There is little doubt that ConocoPhillips (NYSE:COP) has had a good run since its 2012 split up with Phillips66 (NYSE:PSX). Best of all, many retail investors seem to have come along for the ride: ConocoPhillips has been a favorite of many retail investors. Just check the news feeds on any of the popular finance sites and you'll see that Conoco is an often talked-about company on popular sites for retail investors. The Motley Fool, of course, is one of these sites. 

Cop Ychart

Source: YCharts

After running up to about $77 recently from its pre-split low of around $50, many are wondering if it's time to book profits. I believe that retail investors should always look at the big picture. ConocoPhillips has transformed itself from a lumbering, integrated company with far-flung and often second tier assets to a lean, focused, value-creating machine with world-class assets in the world's newest resource plays. These new assets fetch much higher margins than do Conoco's previous assets. Best of all, Conoco's management keenly understands the importance of a dividend. 

These are all reasons why, despite being at multi-year highs, now is still not the time to sell ConocoPhillips. This article will explain some of the forces at work which are driving Conoco's stock higher. This article will also define a good price target at which Conoco may be "fully valued."

Production and cash flow growth
ConocoPhillips will grow production each year by between 3%-5% through 2016. This growth is coming from a variety of places, but it is centered around more politically stable, high-margin locations: the Canadian oil sands, the Gulf of Mexico, the North Sea, and most of all, U.S. shale plays such as the Eagle Ford and the Bakken. 

Compounding this production growth is impressive margin growth. As Conoco sold its lower-margin assets in Nigeria, Kazakhstan, and North Africa, the company invested in projects yielding higher-margins, namely the Canadian oil sands and U.S. shale. As a result, margins are also growing at 3%-5%. Therefore, we get total cash flow growth of between 6% and 10%. 

Management's goal is to harness that 6%-10% cash flow growth and turn it into similar dividend growth. In 2013, ConocoPhillips grew production by 3% and grew margins by 5%. Therefore, I believe we will see a 7.5%-8% dividend increase in 2014. That dividend growth is in addition to the already substantial 3.6% yield that Conoco offers right now. With an expected 8% dividend growth, Conoco will soon yield about 3.9% based on today's price. That is a yield substantially higher than either Chevron or ExxonMobil, despite the fact that Conoco is growing production faster than either of those two.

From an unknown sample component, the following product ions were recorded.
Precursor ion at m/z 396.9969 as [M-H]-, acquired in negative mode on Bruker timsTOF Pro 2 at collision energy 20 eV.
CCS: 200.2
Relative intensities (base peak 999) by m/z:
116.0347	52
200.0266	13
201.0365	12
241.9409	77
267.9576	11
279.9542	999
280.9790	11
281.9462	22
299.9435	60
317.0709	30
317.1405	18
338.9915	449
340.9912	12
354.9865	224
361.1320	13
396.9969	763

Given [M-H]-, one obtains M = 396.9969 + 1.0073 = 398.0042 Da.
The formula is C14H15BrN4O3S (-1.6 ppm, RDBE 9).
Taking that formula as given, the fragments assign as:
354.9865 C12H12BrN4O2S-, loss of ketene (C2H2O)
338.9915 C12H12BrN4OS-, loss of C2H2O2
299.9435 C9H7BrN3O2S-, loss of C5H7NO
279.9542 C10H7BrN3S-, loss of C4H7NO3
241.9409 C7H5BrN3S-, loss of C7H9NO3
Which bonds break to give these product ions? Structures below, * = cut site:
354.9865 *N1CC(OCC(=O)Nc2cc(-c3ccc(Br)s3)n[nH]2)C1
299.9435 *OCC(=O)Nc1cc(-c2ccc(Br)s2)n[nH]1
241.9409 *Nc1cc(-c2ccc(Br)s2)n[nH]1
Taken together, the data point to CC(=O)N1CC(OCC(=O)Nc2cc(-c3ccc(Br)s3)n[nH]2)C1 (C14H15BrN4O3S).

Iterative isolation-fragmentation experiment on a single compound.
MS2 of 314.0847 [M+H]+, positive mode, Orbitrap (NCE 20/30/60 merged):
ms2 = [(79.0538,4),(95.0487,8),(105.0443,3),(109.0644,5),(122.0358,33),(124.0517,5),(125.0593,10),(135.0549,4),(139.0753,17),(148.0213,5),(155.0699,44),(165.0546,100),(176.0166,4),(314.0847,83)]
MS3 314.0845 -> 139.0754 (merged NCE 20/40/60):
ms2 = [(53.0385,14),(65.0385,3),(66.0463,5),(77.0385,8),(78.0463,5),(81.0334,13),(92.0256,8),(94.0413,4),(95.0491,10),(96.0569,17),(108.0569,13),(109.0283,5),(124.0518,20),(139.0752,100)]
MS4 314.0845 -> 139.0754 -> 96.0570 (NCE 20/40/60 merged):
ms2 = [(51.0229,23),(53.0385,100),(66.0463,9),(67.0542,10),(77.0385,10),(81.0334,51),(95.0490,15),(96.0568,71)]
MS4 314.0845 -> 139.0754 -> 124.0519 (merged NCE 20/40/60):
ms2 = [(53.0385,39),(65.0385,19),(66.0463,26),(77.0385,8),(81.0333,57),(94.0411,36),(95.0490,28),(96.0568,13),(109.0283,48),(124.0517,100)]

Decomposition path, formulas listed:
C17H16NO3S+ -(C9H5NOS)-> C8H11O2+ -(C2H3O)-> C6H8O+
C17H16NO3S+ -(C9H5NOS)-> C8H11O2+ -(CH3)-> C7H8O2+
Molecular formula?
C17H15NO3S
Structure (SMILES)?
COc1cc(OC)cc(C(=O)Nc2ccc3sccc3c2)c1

A rig in the Niobrara Shale. Source: Wikipedia

Beyond 2016
Investors have good reason to believe that ConocoPhillips will continue to grow production into and beyond 2017. Production growth from 2017 onward will be determined by exploration results today. Management has shown a continued focus on high-margin, OECD projects. The lion's share of Conoco's exploration and appraisal budget is going to Alaska, the Gulf of Mexico, and less-developed shale plays such as the Duvernay and Montney in Canada and the Wolfcamp and Niobrara in the U.S. If these shale plays are anything like the Bakken or Eagle Ford, then they will provide high-margin, liquids-rich growth for several years at least. 

A realistic target
Finding appropriate peers to compare ConocoPhillips with can be difficult. Chevron and ExxonMobil are, in my opinion, still the most appropriate peers because they have similar, balanced dividend and growth strategies. Also, Chevron, ExxonMobil, and Conoco all adhere to the 'low-risk' model in which an oil and gas company diversifies over many locations around the world. 

Trading at only 10.5 times trailing earnings, Conoco still has a ways to go. Chevron and Exxon trade at 12.2 times and 14 times trailing earnings, respectively. In addition, Conoco's estimated 3.9% forward yield still outstrips Chevron's at 3.4% and Exxon's at 2.7%. 

In fact, Conoco's dividend yield would fall midway between those two at around $100 per share, which is about where I would consider Conoco to be "fully valued." Currently, Conoco sits at $77 per share. As you can see, there is still plenty of upside remaining.  

Casey Hoerth owns shares of ConocoPhillips. The Motley Fool has no position in any of the stocks mentioned. Try any of our Foolish newsletter services free for 30 days. We Fools may not all hold the same opinions, but we all believe that considering a diverse range of insights makes us better investors. The Motley Fool has a disclosure policy.